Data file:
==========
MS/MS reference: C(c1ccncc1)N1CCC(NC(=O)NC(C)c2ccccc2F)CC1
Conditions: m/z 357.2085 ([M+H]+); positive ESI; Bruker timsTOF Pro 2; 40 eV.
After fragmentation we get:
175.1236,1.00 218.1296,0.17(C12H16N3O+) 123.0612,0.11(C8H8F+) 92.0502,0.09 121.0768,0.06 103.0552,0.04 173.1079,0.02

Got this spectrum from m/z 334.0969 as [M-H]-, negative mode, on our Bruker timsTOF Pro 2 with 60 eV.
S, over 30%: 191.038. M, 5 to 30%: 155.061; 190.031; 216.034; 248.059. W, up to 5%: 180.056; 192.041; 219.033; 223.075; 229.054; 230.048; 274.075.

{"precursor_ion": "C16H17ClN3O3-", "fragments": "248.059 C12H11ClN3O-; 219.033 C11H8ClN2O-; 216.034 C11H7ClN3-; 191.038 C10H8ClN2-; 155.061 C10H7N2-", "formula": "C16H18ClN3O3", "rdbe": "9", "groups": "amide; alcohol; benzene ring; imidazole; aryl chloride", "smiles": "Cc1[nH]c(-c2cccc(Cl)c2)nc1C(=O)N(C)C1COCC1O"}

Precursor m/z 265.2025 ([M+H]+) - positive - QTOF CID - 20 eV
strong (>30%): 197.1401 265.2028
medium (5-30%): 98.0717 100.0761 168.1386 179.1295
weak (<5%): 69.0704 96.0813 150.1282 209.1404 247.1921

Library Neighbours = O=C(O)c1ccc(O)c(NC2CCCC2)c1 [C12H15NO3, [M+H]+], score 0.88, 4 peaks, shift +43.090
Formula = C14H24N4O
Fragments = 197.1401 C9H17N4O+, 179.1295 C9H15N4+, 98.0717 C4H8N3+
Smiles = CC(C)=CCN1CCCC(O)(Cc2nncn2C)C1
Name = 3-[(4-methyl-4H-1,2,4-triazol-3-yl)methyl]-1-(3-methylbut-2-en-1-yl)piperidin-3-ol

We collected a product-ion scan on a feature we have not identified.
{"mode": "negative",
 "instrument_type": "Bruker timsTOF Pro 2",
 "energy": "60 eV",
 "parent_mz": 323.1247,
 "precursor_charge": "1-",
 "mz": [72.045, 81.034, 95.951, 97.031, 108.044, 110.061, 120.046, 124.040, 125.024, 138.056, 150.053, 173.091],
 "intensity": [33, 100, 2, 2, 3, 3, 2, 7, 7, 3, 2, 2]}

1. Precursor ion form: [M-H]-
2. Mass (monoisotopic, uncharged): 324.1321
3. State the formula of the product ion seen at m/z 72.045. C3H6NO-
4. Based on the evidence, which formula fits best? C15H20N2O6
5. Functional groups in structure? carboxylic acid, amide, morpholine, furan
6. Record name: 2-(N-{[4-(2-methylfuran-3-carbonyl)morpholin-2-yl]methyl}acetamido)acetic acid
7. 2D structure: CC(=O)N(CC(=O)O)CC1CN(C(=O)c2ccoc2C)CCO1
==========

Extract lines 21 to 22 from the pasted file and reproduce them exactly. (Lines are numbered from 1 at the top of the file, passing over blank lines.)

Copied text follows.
 "parent_mz": 323.1247,
 "precursor_charge": "1-",